The new documentary The Brothers Warner tells a story that many younger generations aren’t familiar with – how Warner Brothers was born. It wasn’t just a brand but the vision of the four original Warner brothers: Harry, Albert, Sam, and Jack. These brothers were responsible from some of the most iconic films in Hollywood history such as Casablanca and The Public Enemy, bringing sound to movies, and also creating movies with a message – something modern Hollywood often forgets they have the ability to do.
The brothers took the first steps into the movie industry when they acquired a movie projector and opened their first theater called the Cascade in New Castle, Pennsylvania in 1903. Their business grew as they secured the rights to distribute films across a four state area, and then by the time of World War I, they began producing their own films. Their first nationally syndicated film was My Four Years in Germany.
The documentary starts at the beginning and examines the Warners’ ventures into the entertainment industry which predates the forming of Warner Brothers by 2 decades. After the formation of the company and the innovation the brothers brought to the industry – things slowly start to fall apart as Jack Warner gets a little lost in the power he’s obtained. He betrays his brother Harry in 1956 creating a wedge between him and his brother that was never removed. Harry Warner died in 1958.
Cass Warner, granddaughter of Harry Warner, produced/directed this film. She took a little bit of time to talk with us about the film and her family.
As a child were you aware of your family’s story and Jack’s betrayal?
Cass Warner: Oh yes. You know I was 10 when the betrayal happened, and there was bitter fighting going on behind the scenes. That’s why Jack never showed up at family gatherings. And I found that very curious. Jack was a very interesting character. I describe him as kind of a Looney Tune. He had that kind of energy. He was always polished. I mean he literally looked like someone had polished his face and bald head.
He was like the kid on the school lot, who you feel really bad for, because they’re just on all the time. They can’t just calm down and be there comfortably.
It fascinated me though. I grew up around my father who was this wonderful screenwriter and storyteller. Characters were always being discussed. That was my fascination with them at first. Then I thought, ‘Well no one is telling this story. And it’s going to disappear, because all these people are dying.’ So luckily, I got quite a few people in the 80’s on audio tape when I was researching the book. So that was good, but damn I wish I had had a video camera. [laughs]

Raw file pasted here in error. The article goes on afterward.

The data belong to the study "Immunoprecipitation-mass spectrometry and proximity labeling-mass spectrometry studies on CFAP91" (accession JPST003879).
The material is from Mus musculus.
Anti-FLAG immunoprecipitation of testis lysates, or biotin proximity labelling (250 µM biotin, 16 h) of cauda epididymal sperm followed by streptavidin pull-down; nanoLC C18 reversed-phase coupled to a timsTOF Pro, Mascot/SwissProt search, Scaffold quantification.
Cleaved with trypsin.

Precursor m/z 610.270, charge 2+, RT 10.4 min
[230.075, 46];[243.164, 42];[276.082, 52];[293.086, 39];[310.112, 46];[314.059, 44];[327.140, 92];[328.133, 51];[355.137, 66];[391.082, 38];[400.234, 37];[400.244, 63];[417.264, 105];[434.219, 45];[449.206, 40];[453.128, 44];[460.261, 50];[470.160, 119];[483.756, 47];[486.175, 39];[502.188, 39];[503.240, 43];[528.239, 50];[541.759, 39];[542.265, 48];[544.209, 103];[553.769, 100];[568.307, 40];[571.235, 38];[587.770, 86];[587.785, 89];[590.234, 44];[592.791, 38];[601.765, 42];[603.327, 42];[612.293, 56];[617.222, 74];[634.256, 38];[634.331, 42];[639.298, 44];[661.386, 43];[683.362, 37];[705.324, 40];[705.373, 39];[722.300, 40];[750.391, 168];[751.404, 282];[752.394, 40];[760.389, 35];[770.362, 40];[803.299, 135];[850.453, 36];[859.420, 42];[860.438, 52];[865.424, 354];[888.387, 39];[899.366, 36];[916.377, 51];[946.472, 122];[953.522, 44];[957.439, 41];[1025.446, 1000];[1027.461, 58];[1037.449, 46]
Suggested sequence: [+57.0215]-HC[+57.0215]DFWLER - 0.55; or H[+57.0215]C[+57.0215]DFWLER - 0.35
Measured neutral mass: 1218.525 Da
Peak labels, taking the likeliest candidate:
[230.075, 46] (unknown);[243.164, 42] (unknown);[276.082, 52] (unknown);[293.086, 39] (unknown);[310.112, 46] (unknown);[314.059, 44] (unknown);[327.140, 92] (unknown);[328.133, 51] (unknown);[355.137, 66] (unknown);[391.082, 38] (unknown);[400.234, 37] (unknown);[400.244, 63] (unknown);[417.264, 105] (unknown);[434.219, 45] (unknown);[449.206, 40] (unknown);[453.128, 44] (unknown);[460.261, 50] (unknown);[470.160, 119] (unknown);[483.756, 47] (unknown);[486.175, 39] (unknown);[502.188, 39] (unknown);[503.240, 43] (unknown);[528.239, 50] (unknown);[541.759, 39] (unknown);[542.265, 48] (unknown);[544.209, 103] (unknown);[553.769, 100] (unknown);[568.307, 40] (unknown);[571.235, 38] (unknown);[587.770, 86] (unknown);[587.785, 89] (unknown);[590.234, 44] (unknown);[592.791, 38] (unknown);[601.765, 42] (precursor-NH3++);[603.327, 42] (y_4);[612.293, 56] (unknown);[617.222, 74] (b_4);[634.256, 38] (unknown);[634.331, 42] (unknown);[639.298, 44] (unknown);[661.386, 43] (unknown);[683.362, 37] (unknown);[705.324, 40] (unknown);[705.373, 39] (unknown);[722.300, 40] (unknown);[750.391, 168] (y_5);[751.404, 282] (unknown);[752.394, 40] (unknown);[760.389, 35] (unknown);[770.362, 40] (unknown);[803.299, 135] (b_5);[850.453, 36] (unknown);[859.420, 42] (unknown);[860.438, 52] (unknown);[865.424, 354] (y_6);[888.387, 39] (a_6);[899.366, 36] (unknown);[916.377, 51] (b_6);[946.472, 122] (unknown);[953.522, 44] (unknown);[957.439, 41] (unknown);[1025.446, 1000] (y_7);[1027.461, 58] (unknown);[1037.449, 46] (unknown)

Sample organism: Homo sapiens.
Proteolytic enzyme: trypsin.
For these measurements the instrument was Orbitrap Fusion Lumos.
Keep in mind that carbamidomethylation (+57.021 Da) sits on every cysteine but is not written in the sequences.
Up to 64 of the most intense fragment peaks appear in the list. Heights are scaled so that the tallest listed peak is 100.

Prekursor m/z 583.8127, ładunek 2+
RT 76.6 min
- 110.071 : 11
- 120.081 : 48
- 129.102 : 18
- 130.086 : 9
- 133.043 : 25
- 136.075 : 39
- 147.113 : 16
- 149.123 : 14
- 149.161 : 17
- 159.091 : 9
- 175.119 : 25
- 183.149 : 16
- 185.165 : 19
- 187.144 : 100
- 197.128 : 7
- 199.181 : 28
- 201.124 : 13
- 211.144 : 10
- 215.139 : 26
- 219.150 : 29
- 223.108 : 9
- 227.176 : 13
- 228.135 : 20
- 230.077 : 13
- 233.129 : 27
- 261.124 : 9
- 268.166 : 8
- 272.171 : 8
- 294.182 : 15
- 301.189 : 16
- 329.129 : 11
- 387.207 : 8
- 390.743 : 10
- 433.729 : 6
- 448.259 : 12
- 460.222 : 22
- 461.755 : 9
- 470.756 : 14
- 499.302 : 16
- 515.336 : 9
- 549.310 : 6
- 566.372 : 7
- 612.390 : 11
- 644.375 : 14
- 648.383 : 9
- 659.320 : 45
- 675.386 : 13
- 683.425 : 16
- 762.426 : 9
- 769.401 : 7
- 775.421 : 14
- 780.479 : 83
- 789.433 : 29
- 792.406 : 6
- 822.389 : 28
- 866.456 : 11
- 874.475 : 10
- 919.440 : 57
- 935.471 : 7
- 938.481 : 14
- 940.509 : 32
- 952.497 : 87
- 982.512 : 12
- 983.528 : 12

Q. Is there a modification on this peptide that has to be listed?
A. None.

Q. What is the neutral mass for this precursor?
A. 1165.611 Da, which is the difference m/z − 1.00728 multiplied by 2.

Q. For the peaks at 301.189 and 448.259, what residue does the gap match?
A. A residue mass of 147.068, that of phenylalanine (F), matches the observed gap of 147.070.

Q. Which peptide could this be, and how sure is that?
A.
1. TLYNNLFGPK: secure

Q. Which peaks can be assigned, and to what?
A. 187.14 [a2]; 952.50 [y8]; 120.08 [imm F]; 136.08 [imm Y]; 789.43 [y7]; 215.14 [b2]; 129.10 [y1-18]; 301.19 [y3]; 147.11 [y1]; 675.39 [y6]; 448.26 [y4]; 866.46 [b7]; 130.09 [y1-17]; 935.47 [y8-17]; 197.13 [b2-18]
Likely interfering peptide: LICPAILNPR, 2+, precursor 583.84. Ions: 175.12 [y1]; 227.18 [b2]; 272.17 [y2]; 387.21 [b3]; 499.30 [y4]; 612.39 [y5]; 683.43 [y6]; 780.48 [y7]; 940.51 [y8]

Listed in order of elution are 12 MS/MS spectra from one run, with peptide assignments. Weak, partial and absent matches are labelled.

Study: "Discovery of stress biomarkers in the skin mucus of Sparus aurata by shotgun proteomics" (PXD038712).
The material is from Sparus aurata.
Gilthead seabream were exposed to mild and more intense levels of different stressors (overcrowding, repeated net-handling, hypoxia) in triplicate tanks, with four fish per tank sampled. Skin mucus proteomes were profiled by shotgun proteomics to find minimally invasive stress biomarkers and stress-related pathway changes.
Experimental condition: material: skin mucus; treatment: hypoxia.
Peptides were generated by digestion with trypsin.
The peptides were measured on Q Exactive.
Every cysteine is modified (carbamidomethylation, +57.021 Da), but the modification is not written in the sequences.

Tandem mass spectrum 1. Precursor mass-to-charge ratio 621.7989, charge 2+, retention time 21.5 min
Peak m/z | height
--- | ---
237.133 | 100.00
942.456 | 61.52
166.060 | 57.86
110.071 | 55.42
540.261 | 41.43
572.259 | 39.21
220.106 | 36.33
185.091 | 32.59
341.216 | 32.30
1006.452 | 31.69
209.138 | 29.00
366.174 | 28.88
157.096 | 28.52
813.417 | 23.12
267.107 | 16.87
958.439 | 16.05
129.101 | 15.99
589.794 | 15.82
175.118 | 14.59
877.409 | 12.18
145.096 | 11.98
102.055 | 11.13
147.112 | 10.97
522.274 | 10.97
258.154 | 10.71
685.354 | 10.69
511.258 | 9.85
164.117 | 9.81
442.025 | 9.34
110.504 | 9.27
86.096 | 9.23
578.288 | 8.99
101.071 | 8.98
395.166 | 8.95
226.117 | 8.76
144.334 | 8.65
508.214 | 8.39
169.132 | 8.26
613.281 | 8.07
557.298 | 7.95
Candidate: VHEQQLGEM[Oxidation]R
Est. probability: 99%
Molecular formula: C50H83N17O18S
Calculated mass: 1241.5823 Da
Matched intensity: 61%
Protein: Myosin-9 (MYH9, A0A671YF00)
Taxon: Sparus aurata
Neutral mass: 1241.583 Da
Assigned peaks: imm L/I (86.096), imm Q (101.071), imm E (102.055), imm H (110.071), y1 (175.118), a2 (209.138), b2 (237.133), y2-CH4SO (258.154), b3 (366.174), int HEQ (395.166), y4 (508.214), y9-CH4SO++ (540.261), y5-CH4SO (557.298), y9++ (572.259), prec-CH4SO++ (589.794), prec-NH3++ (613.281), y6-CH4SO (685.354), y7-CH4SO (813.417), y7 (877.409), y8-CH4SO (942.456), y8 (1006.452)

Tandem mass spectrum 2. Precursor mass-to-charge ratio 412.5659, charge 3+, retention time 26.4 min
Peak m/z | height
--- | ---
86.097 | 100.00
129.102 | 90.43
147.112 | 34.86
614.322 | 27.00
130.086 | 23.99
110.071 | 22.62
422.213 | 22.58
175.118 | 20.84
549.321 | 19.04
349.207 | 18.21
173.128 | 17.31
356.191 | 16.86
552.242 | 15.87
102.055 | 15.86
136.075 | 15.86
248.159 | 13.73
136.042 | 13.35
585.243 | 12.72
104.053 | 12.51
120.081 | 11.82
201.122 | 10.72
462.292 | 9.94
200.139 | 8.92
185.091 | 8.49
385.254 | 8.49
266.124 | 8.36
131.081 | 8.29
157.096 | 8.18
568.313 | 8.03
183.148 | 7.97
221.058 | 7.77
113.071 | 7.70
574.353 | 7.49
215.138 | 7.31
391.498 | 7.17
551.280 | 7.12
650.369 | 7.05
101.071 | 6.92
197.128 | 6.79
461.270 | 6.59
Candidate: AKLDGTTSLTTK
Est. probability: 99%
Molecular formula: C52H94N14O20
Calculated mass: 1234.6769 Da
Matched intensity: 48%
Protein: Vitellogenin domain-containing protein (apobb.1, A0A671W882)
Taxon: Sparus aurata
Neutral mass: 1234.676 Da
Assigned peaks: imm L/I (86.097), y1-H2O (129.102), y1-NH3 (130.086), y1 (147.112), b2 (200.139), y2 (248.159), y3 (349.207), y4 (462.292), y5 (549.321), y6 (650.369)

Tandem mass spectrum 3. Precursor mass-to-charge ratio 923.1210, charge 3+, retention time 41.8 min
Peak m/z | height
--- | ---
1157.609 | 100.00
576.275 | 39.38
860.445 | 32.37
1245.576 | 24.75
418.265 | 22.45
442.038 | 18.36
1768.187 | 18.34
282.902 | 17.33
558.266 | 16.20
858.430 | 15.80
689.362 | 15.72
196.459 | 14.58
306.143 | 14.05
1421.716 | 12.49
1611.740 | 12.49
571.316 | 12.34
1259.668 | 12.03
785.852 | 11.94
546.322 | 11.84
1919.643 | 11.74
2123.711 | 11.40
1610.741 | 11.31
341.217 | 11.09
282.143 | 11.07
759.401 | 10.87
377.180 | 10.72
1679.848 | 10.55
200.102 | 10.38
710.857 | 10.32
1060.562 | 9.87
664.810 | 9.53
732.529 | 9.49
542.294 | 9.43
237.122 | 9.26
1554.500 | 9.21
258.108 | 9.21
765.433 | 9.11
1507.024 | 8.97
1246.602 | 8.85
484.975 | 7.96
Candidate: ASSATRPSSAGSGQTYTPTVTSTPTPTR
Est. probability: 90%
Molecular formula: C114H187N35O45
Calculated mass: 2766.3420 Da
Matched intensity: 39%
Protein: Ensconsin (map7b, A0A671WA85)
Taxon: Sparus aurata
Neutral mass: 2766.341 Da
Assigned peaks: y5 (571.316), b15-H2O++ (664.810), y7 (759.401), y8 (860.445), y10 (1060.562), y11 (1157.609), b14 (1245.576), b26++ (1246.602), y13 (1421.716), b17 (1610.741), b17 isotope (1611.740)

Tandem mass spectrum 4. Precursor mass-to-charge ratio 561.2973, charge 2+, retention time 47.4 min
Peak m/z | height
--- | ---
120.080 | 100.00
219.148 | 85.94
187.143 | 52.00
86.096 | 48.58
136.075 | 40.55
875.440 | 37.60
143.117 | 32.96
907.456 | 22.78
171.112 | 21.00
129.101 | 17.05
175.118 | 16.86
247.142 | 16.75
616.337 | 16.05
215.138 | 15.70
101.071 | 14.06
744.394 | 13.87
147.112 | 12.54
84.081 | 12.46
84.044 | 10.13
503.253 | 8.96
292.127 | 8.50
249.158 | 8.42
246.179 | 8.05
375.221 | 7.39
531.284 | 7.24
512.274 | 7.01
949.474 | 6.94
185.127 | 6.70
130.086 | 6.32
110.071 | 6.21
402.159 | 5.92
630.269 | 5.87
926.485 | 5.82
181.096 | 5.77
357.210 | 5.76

At one point in the documentary, one of the brothers mentions that they can get more accomplished because of the trust they had in one another. Was there a defining moment when that trust started to fall apart?
Cass Warner: Good question. I think it grew, because when you have that amount of power, and you don’t delegate it – you don’t sit down and really communicate… It was just a lack of communication between Jack and Harry. It’s really sad to me, because my father had said that back then they had titles like CEO- and my grandfather would have been CEO. Jack would have been the president. And Jack having that title, I think would have made a lot of difference to him.
There were other things too. Differences in personalities, their lifestyle differences, things that were important to them – they couldn’t have been more different.
Your grandfather had such a wonderful attitude towards his work – and wanting to make a difference – and a lot of Hollywood has drifted away from that mentality as the years have passed. What’s your opinion on the current state of the entertainment industry as compared to then?
Cass Warner: I’m hoping, especially with this film, that it reminds filmmakers that they have this powerful communication tool. That they can slip in a little viewpoint. Even if it’s just their viewpoint that’s meaningful to them. I think, being an optimist, that there will always be independent filmmakers who have a conscience.
So I think it’s kind of like a clothing fad with all the 3D and high tech – and I think that’s great, innovative, and fun. But for me, it’s all about the quality of the story and the quality of the storytelling. I just hope that art form doesn’t die, because that would be very sad.
I love documentaries because I like getting into the skin of the characters. That seems to be where you get to do that. There are exceptions though. There are important films – I think Avatar is a really important film. The messages that come through that film are important. And it’s because the filmmaker wanted to communicate something. Something that is important to him. It’s a great example of a combination of educate, entertain, and enlighten.
While the Warner family hasn’t been involved with Warner Brothers since the selling of the company in 1956, Cass Warner has still embraced her filmmaking heritage. She started her own production company appropriately entitled Warner Sisters where she could carry forward her family’s motto ‘educate, entertain, and enlighten’ and also expand as a filmmaker. While some filmmakers have forgotten that motto that the Warner family so successfully embraced, Cass Warner hopes that this film will remind filmmakers that they do have a powerful communication tool.
The Warner family has made so many huge contributions to the entertainment industry, and it’s wonderful that there is a film that sheds light on this story. We highly recommend you check out The Brothers Warner, and if you want even more information about the story of the Warner brothers, check out Cass Warner’s book The Brothers Warner.
Interview/Article by: Emma Loggins